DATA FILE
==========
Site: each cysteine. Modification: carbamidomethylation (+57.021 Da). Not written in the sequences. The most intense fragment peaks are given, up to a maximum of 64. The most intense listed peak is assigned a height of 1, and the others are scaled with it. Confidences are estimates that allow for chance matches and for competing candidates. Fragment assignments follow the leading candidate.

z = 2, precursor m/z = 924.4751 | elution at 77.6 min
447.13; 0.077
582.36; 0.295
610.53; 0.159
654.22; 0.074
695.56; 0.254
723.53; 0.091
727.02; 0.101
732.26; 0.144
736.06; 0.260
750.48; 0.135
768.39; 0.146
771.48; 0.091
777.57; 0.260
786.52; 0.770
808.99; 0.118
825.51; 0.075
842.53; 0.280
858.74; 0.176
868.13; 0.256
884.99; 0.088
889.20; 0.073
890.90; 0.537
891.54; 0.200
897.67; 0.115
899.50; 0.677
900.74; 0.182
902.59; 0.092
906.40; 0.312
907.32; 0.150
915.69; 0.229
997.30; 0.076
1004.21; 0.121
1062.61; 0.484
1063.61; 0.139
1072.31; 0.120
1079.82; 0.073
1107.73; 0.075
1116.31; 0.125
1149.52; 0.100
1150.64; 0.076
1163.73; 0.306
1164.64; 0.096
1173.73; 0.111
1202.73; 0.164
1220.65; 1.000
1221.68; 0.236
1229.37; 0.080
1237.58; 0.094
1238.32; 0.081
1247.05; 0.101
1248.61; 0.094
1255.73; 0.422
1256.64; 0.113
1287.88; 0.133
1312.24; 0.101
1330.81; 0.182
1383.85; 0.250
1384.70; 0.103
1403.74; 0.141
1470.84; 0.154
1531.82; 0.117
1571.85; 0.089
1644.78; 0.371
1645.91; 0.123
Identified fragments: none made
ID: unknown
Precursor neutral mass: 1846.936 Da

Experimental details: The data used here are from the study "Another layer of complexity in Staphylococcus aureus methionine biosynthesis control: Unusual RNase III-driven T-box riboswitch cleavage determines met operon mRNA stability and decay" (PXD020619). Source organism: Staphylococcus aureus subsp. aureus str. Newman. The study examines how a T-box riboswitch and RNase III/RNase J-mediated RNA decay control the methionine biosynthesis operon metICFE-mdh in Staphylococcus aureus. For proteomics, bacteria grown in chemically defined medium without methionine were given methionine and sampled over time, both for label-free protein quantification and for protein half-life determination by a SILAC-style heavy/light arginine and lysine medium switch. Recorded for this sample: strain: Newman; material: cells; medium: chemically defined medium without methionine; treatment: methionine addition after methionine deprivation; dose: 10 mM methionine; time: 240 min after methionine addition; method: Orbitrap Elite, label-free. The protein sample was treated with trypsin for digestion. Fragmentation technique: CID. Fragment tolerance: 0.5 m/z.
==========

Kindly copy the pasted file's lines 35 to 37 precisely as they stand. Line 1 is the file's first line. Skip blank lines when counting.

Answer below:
1062.61; 0.484
1063.61; 0.139
1072.31; 0.120